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  • Writer's pictureSophie Manning

Growth mindset: lessons from How to Grow a Grown Up

Updated: Dec 22, 2019

Talk and Q&A, 9 December 2019, 1532 Performing Arts Centre, Bristol

How to Grow a Grown Up by Dr Dominique Thompson & Fabienne Valles
How to Grow a Grown Up by Dr Dominique Thompson & Fabienne Valles

Dr Dominique Thompson started as a university GP at the end of the last century, at which happy time Livin’ La Vida Loca topped the charts and – coincidence? – only maybe one or two in every 10 of her consultations were mental health related. When she stopped work recently (78,000 brief encounters later) to write How to Grow a Grown Up to a backing track of Sam Smith, it was more like nine in 10.

What the hour most usefully does is paint a picture of the world in which our teenage children are growing up today. What’s different? Thompson would say it’s this:

  • More perfectionism and competitiveness, borne of macro-economic factors like the global economic crisis and cutthroat labour market. It’s not only that, says Thompson, but the little things as well: the spreading of competition into areas like cake (think Great British Bake Off) and holiday romance (think Love Island). Our teens are officially Never Good Enough

  • Social media, which is doing the obvious job of magnifying that perfectionism and competitiveness

  • Increased parental involvement, as we try to squash risk for our children (doubting their ability to cope with failure, what with all that perfectionism and competitiveness). Twenty years ago, we did not accompany our children to school, write their job applications or – honestly – stay on in their new university town for a few days while they settle in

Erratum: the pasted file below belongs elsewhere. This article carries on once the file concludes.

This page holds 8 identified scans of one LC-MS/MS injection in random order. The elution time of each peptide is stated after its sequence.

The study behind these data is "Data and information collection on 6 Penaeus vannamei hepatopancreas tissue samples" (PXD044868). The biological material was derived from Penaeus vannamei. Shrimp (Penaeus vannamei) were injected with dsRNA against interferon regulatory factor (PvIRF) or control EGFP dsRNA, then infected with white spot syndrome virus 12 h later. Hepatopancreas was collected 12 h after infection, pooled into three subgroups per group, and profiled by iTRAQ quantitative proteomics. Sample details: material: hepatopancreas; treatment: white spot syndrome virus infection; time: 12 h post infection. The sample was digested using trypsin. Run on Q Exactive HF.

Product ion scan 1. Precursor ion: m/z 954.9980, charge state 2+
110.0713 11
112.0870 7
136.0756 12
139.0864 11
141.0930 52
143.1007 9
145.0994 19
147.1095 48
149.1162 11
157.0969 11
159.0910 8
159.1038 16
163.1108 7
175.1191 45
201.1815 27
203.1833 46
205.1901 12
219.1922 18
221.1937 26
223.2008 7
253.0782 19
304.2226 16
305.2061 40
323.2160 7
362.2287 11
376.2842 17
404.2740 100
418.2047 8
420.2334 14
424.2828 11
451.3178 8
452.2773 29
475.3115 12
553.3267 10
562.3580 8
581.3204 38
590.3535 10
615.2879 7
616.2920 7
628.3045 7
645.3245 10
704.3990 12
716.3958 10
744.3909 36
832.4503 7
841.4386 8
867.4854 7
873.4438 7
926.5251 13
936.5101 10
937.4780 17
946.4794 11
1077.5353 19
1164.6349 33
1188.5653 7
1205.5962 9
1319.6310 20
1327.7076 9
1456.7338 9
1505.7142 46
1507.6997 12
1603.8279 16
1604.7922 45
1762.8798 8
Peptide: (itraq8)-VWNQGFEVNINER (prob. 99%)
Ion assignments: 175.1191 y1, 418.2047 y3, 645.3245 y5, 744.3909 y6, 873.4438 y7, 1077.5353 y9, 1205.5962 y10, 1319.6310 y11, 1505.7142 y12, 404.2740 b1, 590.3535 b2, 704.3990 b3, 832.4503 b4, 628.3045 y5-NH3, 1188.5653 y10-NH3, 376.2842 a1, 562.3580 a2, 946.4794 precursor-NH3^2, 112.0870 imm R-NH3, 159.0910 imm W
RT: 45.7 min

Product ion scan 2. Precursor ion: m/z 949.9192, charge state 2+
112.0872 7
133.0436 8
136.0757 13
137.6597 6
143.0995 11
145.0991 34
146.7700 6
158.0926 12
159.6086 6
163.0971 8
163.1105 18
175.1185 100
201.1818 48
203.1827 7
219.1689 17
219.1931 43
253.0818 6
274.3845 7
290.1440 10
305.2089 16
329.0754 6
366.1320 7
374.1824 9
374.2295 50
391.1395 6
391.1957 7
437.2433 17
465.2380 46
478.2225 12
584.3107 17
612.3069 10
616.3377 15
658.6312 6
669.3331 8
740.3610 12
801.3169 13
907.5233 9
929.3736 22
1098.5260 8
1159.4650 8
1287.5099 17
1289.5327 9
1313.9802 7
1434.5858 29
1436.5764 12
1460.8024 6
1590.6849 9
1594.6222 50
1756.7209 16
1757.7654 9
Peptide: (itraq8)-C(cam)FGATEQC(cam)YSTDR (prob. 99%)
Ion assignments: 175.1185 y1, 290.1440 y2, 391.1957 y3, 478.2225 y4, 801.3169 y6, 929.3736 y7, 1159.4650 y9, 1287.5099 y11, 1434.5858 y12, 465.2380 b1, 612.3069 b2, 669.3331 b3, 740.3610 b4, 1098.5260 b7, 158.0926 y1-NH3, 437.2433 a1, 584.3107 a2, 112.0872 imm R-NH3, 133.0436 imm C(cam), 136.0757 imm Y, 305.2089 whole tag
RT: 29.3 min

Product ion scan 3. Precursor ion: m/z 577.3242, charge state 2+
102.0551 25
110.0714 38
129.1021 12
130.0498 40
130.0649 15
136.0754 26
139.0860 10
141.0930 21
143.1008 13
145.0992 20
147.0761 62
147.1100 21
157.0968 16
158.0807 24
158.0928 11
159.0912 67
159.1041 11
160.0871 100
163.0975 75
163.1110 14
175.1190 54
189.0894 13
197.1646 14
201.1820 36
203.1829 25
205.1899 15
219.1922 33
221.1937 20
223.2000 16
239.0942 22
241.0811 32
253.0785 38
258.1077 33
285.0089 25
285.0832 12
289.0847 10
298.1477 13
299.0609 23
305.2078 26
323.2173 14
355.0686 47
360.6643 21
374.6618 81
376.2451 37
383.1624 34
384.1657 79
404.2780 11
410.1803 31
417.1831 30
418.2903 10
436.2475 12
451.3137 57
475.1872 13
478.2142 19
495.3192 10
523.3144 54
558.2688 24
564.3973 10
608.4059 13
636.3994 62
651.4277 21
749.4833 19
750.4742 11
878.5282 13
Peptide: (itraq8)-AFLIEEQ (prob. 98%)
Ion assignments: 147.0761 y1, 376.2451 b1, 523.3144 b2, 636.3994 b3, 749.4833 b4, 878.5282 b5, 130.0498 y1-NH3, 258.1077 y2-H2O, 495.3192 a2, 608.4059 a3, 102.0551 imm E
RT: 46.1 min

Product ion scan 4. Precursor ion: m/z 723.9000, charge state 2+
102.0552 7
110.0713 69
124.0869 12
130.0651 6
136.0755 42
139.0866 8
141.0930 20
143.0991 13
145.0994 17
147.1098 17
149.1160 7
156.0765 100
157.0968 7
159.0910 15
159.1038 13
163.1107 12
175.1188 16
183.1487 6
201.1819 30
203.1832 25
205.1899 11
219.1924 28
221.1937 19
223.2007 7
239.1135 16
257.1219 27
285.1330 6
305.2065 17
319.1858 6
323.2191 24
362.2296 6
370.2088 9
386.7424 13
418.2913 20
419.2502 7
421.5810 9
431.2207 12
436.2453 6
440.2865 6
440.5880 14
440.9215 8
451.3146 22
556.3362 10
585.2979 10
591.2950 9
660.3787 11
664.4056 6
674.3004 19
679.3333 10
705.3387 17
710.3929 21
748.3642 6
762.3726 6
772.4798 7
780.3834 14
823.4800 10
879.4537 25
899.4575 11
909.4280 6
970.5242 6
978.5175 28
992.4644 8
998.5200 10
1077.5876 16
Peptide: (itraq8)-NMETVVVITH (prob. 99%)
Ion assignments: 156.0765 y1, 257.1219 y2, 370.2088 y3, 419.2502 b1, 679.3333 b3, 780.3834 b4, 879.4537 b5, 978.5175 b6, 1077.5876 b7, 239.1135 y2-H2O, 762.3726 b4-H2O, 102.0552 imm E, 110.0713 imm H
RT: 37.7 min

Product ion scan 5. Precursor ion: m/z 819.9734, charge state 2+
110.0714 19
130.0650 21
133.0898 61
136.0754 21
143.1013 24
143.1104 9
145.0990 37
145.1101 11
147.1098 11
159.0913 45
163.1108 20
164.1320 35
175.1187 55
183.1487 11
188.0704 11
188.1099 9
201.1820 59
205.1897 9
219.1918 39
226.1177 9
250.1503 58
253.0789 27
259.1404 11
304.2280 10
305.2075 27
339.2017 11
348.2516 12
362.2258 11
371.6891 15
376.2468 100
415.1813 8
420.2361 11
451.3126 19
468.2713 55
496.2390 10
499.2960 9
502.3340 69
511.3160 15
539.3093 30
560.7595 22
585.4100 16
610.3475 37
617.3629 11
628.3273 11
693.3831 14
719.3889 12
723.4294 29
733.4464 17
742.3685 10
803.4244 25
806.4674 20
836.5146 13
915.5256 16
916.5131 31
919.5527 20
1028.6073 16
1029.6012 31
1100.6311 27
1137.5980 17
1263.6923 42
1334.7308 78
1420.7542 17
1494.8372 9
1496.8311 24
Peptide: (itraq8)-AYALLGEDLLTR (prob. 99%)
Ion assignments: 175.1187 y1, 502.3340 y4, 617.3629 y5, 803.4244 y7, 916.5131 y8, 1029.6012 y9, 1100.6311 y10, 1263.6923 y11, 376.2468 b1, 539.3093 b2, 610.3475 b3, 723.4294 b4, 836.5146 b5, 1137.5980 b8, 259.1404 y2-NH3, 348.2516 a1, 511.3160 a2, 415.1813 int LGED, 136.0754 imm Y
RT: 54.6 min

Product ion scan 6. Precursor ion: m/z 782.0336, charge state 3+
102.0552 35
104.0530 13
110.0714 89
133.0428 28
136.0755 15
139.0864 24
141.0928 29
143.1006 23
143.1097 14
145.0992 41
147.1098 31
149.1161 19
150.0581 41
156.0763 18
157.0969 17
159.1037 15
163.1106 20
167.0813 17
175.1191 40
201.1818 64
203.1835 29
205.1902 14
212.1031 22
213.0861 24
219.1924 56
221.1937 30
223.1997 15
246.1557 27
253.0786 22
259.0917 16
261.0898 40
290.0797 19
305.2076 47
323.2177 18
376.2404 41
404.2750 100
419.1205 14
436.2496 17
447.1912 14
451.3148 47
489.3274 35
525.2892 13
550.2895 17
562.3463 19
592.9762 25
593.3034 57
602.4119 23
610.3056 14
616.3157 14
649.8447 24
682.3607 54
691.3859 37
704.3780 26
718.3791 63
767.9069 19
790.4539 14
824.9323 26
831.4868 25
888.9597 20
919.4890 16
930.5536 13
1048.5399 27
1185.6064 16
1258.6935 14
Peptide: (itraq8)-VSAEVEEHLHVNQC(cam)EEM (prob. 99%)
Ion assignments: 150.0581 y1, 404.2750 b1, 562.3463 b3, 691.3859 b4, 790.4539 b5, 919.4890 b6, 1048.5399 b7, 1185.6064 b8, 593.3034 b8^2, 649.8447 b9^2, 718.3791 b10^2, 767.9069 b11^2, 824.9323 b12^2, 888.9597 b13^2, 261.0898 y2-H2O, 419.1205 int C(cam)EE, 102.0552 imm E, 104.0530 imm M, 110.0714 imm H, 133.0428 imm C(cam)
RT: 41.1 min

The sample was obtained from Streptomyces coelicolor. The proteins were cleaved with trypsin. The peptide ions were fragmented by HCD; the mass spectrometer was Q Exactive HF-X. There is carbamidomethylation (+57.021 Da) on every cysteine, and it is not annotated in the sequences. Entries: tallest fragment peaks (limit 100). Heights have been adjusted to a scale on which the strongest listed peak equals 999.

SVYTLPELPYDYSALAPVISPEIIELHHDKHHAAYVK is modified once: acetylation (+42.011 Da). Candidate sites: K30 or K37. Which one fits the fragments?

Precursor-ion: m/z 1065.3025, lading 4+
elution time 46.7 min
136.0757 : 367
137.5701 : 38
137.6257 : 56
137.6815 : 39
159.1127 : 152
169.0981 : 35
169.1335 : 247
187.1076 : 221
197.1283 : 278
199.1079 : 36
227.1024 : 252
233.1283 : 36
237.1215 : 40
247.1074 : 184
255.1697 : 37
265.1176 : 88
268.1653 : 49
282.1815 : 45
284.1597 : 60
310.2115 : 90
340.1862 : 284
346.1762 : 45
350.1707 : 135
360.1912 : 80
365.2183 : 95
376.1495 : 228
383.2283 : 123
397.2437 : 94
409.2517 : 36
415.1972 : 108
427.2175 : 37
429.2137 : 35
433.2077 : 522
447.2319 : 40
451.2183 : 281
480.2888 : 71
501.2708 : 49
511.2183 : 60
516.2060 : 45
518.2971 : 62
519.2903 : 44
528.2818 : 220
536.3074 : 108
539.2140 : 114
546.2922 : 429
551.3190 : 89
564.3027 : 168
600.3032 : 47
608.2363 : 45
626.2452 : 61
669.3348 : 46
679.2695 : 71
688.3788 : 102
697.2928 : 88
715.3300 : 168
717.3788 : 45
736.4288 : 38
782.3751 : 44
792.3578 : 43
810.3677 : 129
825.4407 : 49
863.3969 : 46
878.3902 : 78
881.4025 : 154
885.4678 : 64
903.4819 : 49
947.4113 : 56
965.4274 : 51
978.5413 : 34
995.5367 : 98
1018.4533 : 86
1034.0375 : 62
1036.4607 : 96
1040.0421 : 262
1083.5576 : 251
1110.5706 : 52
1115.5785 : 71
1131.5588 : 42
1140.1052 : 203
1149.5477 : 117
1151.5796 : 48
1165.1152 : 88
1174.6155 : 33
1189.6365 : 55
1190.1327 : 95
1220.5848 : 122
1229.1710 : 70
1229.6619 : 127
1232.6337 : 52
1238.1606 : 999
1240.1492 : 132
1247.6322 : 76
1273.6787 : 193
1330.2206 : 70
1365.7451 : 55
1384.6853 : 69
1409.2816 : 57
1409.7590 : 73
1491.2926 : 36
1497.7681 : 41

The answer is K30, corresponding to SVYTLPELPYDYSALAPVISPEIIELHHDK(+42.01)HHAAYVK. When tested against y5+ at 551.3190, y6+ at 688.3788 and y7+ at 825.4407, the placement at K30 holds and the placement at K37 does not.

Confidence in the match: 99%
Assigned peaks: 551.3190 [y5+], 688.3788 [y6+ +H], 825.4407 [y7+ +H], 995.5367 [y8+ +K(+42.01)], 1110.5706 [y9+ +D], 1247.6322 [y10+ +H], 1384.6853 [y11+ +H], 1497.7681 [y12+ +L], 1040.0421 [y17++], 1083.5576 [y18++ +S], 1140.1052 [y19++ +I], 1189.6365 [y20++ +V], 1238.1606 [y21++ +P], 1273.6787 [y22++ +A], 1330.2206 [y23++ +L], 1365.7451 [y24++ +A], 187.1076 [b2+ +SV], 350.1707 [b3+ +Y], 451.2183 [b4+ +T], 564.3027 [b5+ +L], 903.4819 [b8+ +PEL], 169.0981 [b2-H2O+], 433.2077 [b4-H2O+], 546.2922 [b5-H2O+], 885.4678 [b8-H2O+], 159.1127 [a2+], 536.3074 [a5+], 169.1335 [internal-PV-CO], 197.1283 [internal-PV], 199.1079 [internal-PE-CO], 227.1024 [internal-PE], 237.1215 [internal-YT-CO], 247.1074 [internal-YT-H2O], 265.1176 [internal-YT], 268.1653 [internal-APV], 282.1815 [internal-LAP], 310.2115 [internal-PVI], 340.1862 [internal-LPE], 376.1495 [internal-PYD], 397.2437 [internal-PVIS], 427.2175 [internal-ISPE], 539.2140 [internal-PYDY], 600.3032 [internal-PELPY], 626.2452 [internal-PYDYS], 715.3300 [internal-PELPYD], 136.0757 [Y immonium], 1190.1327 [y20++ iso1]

The talk almost studiously avoids sex and relationships, painting 21st-century teenagers as essay-churning, internship-hungry worrywarts. Perhaps the population Dr Thompson was serving at Bristol University, and the private-school parents she is now on tour to support, skew the conversation. But as we go on to consider some proven mental health solutions, I think I can trace a line to helping children with their sex and relationships:

Lesson 1: Accept it – you’re embarrassing

I’m not sure if it’s anything more than a theory, but it’s a good one: being embarrassed by their parents is an evolutionary mechanism to help our young develop independence. A more aggressive method – say, killing and eating us – would spoil that tribal advantage, and a less aggressive one – say, staying at home forever holding hands and listening to Radio 2 together – would render them complacent and vulnerable. Shuffling five mortified steps behind hits the evolutionary sweet spot. So accept it: you’re not their mate and you don’t belong in whatever goes on between the hours of 10pm and 2am.

Lesson 2: Friends are good

Dr Thompson advocates for a wide and varied support network (though how to encourage that is anyone’s guess). What it made me think was: for the reasons stated in Lesson 1, it doesn’t always have to be us that our children talk to. A well-timed “What does Ish think? She’d know what to do” might work best for your child and let you off the hook when you’re about to get preachy.

Lesson 3: Young people need a sense of purpose

This might not only get them off TikTok but serve as a nice route into The Talk. Sex ed isn’t all about condoms and teenage pregnancy anymore: they’re more likely to learn what they need to know at a Pride march or campaigning to end violence against women. Get angry with them, not at them.

Lesson 4: Let children fail

To counter that fear of failure and drive for perfection, we have to make risks available again (now that children are no longer smoking, drinking or taking drugs to the extent that perhaps we did). Kids today are apparently sticking where they know they can win. When it comes to sex and relationships, I guess that means backing the hell off on the everyday, even if you hate their girlfriend, while remaining permanently available. “Don’t call us; we’ll call you.”

I’m not sure I was quite this talk’s target audience, but its parting shot, its If You Only Take One Thing From This (or If You Only Say One Thing To Your Child), rang loud and true:

There is nothing you could do or say that I wouldn’t want to hear about and help you with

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